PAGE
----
Is there a sweeter word than "mother"? It (or a simplified version of it) is usually one of the first words a baby learns to say. In every language it suggests love and nurturing, as well as fierce protection. You do not get between a mother and her young. You do not threaten a mother's children, nor do you threaten a child's mother. You have no problem identifying your dad as something of a bastard if that's the case, but your mom -- she is revered and honored, no matter what faults she may have.
This natural respect for motherhood is at the root of Mother (Madeo), a fantastically unsettling mystery-thriller by Korean filmmaker Bong Joon-ho (whose The Host, from 2006, was one of the more entertaining monster movies of the decade). Bong starts with the basic premise that a mother will do anything to protect her child, then takes that premise to its logical -- yet somehow also completely insane -- conclusion.
The mother in question is Yoon Hye-ja (Kim Hye-ja), an herbalist and unlicensed acupuncturist who lives in a small South Korean town with her son, Do-joon (Won Bin), as her only companion. Do-joon, in his mid 20s, is somewhat developmentally disabled, probably about 7 years old in terms of emotional maturity. He's able to get along OK, though, requiring just a little extra attention from his vigilant mother.
Mrs. Yoon is only too happy to provide it, too. Protective by nature, she has a worried, Meryl Streep-y face, and expresses concern about Do-joon's friend, Jin-tae (Jin Goo), whom she considers a bad influence. Do-joon and Jin-tae get into a bit of trouble with some local rich dudes at the town's country club after a minor hit-and-run accident ... and then the movie kicks in to high gear.
A teenage girl is found murdered. The evidence points to Do-joon, who we know saw the girl before her death. A police detective, Je-moon (Yoon Je-moon), already acquainted with the Yoon family -- it's a small town -- knows Do-joon is harmless. But facts are facts, and these facts are incriminating. Has Do-joon been framed? The cops can't do much about that, not when whoever did the framing has done such a thoroughly convincing job of it. It's up to Mom to find the real killer.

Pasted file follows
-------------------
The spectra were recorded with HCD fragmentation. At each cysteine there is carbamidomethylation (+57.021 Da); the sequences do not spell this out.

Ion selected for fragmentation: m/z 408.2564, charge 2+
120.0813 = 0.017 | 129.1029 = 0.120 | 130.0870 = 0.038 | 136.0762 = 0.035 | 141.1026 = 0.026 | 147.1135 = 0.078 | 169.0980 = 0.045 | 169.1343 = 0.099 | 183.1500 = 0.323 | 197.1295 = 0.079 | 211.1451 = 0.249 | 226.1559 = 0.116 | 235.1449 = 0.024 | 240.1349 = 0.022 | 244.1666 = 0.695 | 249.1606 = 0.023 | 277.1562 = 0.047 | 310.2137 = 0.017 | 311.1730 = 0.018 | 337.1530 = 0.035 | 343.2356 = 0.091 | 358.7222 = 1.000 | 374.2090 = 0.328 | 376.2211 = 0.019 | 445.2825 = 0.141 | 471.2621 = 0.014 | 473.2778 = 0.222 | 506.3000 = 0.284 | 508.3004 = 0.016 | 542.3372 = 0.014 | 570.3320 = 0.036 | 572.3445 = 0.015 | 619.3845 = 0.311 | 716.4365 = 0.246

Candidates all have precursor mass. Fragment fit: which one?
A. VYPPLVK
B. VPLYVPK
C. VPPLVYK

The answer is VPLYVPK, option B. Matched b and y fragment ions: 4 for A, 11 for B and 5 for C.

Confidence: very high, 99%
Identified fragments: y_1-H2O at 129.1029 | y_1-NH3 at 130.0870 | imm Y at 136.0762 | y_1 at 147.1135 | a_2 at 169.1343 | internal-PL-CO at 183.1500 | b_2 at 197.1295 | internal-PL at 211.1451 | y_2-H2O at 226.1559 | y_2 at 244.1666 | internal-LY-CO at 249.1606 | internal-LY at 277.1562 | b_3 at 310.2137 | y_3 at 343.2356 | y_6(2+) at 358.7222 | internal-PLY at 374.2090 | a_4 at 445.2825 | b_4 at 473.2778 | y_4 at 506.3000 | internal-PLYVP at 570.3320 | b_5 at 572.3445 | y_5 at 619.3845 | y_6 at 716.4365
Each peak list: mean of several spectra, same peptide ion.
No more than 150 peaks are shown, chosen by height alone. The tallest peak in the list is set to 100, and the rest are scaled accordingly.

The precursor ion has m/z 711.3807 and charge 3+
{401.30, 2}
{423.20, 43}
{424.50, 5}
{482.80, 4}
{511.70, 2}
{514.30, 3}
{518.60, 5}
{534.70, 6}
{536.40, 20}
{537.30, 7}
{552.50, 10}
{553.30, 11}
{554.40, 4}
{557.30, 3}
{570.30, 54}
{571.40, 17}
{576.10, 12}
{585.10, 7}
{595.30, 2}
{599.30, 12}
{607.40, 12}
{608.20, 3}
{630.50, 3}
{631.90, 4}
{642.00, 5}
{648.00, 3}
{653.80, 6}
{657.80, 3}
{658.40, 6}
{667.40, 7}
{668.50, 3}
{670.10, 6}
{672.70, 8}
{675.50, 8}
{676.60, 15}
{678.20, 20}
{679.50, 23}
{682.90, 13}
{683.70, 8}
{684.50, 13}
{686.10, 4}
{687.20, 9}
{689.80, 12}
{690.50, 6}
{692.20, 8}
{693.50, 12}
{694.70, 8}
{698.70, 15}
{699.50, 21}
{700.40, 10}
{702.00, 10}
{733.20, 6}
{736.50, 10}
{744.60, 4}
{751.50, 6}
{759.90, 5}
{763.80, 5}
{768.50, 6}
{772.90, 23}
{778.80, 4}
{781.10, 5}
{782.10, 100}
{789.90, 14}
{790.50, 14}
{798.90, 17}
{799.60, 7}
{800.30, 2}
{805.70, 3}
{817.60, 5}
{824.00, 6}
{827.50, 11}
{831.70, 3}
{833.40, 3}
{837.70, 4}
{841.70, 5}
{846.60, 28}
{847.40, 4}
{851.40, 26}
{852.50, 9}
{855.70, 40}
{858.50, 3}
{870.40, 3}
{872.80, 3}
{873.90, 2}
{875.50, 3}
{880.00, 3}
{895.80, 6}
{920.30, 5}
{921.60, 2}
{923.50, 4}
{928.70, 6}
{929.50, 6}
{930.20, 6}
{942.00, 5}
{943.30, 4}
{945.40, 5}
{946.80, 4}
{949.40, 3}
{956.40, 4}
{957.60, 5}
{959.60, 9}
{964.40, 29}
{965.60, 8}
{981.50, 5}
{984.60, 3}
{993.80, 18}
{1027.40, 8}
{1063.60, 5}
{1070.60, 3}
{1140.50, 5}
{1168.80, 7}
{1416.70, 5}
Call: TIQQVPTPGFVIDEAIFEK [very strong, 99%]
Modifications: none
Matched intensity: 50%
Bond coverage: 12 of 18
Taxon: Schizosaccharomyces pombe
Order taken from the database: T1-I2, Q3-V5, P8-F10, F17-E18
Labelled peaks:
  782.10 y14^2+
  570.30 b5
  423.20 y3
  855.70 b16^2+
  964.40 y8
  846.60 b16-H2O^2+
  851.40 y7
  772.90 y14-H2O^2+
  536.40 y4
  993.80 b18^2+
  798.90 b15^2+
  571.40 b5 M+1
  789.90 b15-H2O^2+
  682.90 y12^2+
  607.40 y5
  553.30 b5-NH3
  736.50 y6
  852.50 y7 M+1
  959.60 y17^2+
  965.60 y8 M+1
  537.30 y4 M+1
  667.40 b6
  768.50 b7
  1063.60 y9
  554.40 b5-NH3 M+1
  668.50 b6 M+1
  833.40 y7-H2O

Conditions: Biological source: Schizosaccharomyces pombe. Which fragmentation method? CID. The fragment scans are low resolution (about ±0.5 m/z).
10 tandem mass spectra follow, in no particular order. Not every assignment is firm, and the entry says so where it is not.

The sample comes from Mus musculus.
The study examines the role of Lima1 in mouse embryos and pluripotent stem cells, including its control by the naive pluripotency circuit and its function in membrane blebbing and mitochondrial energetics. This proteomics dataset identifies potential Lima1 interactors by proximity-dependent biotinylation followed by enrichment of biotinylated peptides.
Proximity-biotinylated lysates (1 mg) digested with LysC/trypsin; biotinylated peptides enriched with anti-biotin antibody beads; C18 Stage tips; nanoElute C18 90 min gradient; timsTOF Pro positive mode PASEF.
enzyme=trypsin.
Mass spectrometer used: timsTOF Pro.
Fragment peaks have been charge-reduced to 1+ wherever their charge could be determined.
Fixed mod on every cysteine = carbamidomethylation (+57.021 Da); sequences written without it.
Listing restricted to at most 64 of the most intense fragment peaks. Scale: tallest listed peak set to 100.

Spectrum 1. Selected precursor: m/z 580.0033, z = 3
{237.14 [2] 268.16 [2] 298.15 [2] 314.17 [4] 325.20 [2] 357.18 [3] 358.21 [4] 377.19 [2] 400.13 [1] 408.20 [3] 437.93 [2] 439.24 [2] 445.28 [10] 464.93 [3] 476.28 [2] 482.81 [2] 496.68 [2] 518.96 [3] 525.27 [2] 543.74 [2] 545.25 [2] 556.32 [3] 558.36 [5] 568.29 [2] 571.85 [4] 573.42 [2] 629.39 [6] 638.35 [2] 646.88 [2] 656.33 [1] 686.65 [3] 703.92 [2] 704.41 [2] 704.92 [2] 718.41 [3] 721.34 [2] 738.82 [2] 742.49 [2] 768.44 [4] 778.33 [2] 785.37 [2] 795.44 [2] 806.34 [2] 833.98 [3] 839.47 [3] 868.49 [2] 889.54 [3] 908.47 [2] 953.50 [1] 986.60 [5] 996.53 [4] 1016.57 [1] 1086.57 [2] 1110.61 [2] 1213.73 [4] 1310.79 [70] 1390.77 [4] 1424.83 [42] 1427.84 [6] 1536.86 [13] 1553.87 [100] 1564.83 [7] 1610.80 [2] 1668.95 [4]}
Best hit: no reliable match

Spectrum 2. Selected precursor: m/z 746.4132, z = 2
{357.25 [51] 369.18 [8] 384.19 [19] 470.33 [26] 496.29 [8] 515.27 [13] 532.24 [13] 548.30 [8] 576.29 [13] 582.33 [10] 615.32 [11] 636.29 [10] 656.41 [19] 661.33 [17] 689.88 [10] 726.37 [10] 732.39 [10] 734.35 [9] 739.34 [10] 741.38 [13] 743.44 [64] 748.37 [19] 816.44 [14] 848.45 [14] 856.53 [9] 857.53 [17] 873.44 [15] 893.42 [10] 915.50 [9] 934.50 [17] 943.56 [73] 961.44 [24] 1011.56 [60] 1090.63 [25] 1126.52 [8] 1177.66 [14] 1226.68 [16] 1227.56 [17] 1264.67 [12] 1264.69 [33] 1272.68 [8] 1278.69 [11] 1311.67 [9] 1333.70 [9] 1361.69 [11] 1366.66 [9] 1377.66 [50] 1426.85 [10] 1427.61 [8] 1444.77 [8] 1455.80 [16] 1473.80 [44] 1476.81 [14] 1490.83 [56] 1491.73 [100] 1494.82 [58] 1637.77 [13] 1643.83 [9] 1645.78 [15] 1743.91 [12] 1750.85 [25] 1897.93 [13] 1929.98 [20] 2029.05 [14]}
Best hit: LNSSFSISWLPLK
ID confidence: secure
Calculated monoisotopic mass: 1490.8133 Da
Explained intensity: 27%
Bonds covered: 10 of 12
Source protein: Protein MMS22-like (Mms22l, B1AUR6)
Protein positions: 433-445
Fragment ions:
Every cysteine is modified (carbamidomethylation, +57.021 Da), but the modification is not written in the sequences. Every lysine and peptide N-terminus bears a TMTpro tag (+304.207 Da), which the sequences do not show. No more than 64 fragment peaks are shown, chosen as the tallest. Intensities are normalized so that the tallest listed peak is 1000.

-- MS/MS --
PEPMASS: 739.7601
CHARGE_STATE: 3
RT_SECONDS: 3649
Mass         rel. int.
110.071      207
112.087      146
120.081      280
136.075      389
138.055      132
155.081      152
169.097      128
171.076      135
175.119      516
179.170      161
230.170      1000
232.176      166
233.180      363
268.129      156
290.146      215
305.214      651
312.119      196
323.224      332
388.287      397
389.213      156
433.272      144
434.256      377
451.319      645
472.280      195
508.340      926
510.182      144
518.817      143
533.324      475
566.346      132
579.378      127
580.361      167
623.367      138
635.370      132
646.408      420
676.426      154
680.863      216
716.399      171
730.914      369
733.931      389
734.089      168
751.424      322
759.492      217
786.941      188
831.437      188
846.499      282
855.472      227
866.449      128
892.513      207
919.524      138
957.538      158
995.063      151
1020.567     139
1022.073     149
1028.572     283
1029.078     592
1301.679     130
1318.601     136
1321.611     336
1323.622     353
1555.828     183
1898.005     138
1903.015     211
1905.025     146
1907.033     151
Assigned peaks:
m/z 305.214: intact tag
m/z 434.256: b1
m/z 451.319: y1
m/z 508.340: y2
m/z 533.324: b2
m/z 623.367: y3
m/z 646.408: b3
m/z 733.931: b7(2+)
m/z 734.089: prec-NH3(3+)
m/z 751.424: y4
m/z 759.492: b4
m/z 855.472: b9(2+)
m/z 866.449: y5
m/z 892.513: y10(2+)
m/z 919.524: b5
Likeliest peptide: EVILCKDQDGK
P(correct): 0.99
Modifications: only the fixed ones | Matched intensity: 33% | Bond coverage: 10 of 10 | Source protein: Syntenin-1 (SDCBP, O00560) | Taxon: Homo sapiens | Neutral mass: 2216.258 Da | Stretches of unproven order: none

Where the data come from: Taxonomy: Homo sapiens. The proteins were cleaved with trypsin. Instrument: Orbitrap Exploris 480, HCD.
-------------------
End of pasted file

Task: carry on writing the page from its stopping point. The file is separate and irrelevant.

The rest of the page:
Yes, it's Middle-Aged Korean Mother: Amateur Detective! What a kitschy premise, and what a bang-up job Bong does with it. (He wrote the screenplay with Park Eun-kyo.) The whodunit elements are superb, with just the right mixture of red herrings, twists, and unforeseen resolutions. As more facts about the murder victim come to light -- think Laura Palmer in Twin Peaks -- Mrs. Yoon is taken down a thorny path of clues and misdirections, searching for a missing cell phone, dealing with the girl's lunatic grandmother. Through it all, her only goal is to clear her son's name. She is single-minded about it. I recommend you do not get in her way.
I don't know much about Kim Hye-ja, the actress who plays Mrs. Yoon. Asian Media Wiki reports that she was born in 1941, earned an award for her 1982 feature film debut, and has a "warm and kind image" that has been represented in a long career in Korean TV. What I know is that if Mother were an American film, Kim Hye-ja would be nominated for an Oscar. Her performance is almost perfect: controlled, subtle, emotionally powerful, completely convincing. No matter what odd things the film requires her to do -- and Bong starts the movie with her in a field, dancing sadly to a gentle strain of elevator music -- Kim is up for it.
Bong's direction is equally impressive. He surprises us without resorting to cheap tricks, reveals shocking information without cheating. As with most great mysteries, the outcome, when it is discovered, turns out to have been inevitable: Now that we know the facts, of course this is how it had to end. That un-gimmicky structure is what makes the delightfully dark and twisted journey so enjoyably satisfying.
Screened at the Portland International Film Festival. The film opens theatrically in the U.S. on March 12 and is already available as an import Blu-ray.